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Dead Man's Walk

Average Rating 4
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Sort by: Showing 1 – 20 of 23 review with 4 star rating   See All Ratings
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  • Anonymous

    Posted February 13, 2000

    A Fitting Follow Up to LONESOME DOVE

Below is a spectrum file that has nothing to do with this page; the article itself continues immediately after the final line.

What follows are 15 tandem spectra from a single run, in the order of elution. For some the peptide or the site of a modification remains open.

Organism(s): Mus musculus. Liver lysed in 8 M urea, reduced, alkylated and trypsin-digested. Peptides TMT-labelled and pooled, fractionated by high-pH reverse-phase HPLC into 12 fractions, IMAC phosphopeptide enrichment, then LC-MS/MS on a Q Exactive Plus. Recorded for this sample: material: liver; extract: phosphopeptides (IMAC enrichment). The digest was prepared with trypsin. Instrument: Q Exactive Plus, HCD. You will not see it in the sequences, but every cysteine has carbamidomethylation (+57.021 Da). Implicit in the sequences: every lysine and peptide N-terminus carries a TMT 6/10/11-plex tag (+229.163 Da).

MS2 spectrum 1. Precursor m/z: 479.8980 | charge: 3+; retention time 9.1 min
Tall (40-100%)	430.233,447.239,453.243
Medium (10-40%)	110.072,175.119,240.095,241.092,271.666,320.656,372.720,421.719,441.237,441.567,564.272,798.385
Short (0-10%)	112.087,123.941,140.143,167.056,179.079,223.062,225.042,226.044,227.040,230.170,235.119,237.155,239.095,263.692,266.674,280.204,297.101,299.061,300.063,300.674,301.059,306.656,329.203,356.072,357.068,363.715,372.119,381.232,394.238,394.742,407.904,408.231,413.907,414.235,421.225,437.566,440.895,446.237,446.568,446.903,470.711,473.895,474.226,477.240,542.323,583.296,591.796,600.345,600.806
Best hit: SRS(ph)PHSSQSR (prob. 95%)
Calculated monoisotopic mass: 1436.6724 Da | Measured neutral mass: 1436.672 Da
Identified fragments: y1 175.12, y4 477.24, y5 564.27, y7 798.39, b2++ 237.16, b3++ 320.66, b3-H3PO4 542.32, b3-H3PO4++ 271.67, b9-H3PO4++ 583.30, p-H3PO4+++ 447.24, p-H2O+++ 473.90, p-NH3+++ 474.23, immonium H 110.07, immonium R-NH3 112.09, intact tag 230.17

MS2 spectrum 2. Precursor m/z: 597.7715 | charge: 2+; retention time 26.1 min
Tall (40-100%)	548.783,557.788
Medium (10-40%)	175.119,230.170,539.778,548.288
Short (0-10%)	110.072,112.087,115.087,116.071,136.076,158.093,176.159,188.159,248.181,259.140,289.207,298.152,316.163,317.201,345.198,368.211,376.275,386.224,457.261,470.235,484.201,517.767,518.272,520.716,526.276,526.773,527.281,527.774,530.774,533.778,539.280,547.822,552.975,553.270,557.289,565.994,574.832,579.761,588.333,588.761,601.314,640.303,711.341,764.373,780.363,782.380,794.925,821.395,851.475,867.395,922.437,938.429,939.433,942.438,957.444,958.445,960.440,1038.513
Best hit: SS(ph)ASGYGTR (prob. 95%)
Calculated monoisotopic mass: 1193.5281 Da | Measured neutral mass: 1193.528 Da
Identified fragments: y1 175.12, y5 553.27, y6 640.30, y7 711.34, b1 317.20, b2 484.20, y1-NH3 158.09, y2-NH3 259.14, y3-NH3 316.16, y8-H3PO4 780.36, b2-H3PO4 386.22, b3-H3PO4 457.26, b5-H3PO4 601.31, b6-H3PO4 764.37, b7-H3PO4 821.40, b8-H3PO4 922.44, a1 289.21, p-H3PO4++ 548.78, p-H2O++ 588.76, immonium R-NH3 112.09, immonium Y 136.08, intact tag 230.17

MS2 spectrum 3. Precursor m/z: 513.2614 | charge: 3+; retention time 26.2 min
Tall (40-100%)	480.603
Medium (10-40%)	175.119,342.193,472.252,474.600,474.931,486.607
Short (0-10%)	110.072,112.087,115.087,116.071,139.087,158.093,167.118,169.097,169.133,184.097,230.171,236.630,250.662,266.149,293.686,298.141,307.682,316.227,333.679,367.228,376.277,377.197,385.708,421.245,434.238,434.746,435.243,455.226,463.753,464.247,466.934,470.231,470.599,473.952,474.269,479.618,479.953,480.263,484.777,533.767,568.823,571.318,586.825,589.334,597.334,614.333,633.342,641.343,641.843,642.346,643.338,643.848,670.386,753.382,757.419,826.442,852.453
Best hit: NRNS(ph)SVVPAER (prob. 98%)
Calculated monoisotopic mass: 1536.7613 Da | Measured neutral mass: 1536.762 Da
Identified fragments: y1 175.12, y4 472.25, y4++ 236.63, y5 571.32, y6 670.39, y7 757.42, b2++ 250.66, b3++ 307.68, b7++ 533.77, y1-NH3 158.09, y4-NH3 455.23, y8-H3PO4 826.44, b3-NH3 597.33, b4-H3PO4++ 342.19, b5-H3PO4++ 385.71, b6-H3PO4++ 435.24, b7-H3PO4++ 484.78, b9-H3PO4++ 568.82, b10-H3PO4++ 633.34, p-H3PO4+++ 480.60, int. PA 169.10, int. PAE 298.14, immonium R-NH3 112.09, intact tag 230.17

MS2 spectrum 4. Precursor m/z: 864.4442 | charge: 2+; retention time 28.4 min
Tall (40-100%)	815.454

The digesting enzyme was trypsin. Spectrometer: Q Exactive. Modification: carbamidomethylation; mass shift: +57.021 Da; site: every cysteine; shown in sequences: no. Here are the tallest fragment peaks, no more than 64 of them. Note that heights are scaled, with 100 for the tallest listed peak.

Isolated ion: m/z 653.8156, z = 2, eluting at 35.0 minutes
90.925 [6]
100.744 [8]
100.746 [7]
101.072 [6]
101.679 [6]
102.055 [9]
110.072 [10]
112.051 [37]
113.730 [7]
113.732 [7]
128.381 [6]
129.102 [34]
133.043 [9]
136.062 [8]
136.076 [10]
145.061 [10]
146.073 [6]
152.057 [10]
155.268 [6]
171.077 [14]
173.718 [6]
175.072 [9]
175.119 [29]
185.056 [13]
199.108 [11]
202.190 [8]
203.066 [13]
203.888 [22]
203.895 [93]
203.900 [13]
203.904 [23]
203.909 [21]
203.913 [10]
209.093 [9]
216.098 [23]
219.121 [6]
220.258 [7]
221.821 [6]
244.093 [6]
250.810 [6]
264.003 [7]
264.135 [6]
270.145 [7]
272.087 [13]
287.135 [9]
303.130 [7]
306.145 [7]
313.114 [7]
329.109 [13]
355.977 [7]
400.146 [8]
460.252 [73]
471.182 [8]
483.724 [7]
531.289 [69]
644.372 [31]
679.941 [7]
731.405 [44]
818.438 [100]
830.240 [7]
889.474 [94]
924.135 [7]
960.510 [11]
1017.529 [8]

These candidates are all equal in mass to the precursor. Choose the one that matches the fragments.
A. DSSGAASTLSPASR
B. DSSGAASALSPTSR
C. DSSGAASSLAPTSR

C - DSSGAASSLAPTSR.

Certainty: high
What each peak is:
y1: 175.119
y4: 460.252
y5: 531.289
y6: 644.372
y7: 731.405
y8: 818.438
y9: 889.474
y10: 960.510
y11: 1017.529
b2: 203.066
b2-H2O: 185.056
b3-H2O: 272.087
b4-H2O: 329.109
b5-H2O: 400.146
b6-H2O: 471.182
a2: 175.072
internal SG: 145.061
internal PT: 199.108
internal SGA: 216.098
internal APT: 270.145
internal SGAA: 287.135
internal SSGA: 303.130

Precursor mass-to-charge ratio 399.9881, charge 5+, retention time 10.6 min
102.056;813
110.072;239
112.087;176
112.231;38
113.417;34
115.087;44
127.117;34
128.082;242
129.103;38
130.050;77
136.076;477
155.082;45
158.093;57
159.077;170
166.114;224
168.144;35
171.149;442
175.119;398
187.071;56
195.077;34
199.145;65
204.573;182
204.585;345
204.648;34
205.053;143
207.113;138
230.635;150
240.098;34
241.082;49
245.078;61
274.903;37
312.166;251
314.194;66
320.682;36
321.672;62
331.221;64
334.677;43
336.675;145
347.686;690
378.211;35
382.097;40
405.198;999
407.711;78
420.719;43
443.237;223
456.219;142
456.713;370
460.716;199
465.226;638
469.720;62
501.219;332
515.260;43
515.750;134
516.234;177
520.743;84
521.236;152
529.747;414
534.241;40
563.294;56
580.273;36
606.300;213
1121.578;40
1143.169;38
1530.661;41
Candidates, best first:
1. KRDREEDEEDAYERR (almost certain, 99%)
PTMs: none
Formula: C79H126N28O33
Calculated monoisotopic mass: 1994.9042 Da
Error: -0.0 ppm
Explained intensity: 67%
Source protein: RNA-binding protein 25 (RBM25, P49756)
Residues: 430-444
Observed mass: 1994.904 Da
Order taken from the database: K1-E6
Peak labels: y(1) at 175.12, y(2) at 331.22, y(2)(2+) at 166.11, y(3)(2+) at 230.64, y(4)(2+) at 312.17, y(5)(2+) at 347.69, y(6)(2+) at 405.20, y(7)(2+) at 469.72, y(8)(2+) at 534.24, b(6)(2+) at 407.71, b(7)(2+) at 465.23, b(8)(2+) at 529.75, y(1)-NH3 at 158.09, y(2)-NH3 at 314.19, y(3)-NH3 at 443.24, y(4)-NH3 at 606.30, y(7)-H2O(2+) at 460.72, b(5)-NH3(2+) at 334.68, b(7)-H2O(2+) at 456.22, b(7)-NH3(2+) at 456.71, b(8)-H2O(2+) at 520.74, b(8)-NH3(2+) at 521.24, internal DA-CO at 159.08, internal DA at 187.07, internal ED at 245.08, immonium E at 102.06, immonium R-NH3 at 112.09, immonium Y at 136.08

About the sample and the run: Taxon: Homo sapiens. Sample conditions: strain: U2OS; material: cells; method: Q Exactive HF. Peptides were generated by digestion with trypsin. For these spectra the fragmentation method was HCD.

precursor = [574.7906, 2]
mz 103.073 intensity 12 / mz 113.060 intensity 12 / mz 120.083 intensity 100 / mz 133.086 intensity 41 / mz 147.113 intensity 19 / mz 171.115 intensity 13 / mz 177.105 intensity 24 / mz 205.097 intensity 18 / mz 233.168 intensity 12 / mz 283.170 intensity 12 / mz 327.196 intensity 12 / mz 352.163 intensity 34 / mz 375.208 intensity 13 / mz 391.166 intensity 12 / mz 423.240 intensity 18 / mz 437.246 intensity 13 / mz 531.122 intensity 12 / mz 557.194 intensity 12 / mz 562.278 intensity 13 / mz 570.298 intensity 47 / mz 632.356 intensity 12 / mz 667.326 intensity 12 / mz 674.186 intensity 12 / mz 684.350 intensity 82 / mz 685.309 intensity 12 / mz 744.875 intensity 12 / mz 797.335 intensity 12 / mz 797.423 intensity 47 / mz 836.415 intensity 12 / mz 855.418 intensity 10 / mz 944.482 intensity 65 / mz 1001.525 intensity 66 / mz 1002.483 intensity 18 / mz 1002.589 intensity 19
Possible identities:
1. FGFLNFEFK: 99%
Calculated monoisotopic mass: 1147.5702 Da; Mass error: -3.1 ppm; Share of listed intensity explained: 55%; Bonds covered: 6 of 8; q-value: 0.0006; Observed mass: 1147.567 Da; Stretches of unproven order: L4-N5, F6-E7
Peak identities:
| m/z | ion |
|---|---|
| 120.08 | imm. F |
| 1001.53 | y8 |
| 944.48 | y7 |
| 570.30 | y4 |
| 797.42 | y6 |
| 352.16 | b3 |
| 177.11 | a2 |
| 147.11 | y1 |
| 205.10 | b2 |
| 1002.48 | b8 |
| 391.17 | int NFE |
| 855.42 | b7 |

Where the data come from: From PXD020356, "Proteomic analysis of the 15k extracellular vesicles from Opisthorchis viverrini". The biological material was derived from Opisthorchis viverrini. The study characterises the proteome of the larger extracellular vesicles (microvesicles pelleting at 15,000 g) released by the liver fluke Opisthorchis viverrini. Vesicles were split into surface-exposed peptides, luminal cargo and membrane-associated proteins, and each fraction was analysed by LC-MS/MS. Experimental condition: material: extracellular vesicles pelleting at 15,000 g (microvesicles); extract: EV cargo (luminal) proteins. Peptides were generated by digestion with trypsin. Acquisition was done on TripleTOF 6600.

This is a harsh tale of the earliest partnership between Woodrow Call and Gus MaCrae, the marvelously heroic anti-heroes of LONESOME DOVE. In this tale the two, as young men, stumble into the early Texas Rangers, drawn by the naive love of adventure which rangering promises the two youths. But they soon find that they and the rangers they lucklessly attach themselves to are no match for the harsh country they confront. The Commanches and the Apaches are harder and smarter in the ways of the wilds and the Mexicans are more numerous and better prepared. The Texans are bunglers, led by charlatans and self-interested adventurers. Worst of all, none of them, from the lowliest ranger, to the officers, to the whores who trail along behind them, know what they are letting themselves in for. It is a hellish passage which they undertake, rife with the sudden violence and grotesqueries which characterize McMurtry's vision of the west. There is the oversized whore, Mattie, who alternately mothers and fornicates with the young rangers she finds around her; the simpering easterner who has set himself up as an officer in the rangers; the pirate turned soldier of fortune who leads his troop of adventurers into country he neither understands nor is prepared to encounter; the sudden lightning storms and tornadoes; the misshapen Commanche war-chief who hunts the white men like buffalo; the deadly Apache who culls the white herd in the night through a long and arduous desert death march; the overly proud Mexican Captain Salazar whose life, in the end, depends on the goodwill of his remaining captives; the old mountain man and the scout who travels with him; the brain damaged quartermaster whose luck it is to live while other, more complete men, must die. All of these rush blindly toward that strange fate which awaits them in the end and which will overwhelm those who will survive, in a moment of surrealistic beauty and dread which somehow wipes away the harshness and suffering which have gone before. In the end, MacCrae, the carefree instinctive man of action, and Call, the careful and thoughtful planner, are forced to see that they, as they have been, callow and inexperienced youths, are no match for the country and the people they have found in it. But, unlike most of their comrades, they miraculously survive their trek. And are changed and enlarged by it. Country bumpkins and veritable greenhorns at the outset, they are fast on the way to becoming the tough rangers we will meet once more, in the books which tell of their subsequent adventures, by the end of this tale. This one does not quite rise to the resonant strains of its precursor LONESOME DOVE, but it is a fitting prequel. We get to see how the country and the experiences of a harsh youth began to form the two men whose tale this ultimately is. And if there is not much plot here, there is a vividness in the description and the dialogue that make you feel like you are there with these men. True, the tale is so grotesque as to seem utterly unreal at times. But McMurtry's writing is sharp and evocative and fresh so that, despite a certain predictability in the events, you want to stay with the characters, to experience this harsh and nightmarish world along with them. Not up to LONESOME DOVE. But that was a hard act to follow.